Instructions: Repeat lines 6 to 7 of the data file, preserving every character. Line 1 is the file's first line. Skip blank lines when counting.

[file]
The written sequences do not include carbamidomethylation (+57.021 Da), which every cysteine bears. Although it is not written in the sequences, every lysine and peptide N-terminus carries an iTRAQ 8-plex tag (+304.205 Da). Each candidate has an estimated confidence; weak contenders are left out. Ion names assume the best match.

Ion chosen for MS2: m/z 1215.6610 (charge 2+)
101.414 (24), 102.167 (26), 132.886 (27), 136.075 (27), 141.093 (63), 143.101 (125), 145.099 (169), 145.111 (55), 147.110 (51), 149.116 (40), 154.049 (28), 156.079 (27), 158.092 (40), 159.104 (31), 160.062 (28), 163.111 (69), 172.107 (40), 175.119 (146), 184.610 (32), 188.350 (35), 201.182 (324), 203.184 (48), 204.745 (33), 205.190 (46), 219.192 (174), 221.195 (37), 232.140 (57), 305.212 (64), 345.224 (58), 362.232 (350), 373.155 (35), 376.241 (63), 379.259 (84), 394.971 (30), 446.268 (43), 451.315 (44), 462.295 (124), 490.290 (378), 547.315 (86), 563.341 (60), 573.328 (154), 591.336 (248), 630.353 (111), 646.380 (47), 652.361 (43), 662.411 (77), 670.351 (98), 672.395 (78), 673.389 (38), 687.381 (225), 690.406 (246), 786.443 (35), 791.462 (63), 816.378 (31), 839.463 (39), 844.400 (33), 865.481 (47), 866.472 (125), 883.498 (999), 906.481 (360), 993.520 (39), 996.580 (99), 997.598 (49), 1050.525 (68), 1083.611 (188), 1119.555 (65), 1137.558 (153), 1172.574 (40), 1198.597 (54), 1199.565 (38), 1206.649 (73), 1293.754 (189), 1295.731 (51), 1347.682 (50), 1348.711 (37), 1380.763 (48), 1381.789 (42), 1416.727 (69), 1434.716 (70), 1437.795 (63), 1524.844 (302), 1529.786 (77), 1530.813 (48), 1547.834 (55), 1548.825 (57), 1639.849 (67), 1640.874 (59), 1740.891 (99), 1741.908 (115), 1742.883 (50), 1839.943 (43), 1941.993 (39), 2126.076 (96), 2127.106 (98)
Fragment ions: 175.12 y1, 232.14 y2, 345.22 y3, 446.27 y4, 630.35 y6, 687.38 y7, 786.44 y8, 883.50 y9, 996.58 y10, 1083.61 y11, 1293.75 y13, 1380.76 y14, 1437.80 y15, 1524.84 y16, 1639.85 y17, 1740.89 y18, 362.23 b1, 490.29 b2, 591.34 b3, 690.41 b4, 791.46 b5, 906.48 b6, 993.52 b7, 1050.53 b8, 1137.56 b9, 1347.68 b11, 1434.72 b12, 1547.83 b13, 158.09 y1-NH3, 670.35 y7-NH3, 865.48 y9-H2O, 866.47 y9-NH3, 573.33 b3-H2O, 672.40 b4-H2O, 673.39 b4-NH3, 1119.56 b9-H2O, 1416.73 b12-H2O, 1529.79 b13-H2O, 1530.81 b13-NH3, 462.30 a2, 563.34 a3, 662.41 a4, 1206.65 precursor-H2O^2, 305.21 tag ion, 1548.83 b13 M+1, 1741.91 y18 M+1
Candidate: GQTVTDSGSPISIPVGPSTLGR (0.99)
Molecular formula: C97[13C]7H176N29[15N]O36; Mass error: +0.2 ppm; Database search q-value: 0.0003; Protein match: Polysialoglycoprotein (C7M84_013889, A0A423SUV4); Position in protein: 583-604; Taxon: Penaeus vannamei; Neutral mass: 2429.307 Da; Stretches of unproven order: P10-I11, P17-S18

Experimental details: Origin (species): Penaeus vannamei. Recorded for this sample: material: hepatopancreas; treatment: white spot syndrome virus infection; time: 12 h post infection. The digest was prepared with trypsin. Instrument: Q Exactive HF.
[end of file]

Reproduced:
Molecular formula: C97[13C]7H176N29[15N]O36; Mass error: +0.2 ppm; Database search q-value: 0.0003; Protein match: Polysialoglycoprotein (C7M84_013889, A0A423SUV4); Position in protein: 583-604; Taxon: Penaeus vannamei; Neutral mass: 2429.307 Da; Stretches of unproven order: P10-I11, P17-S18

Experimental details: Origin (species): Penaeus vannamei. Recorded for this sample: material: hepatopancreas; treatment: white spot syndrome virus infection; time: 12 h post infection. The digest was prepared with trypsin. Instrument: Q Exactive HF.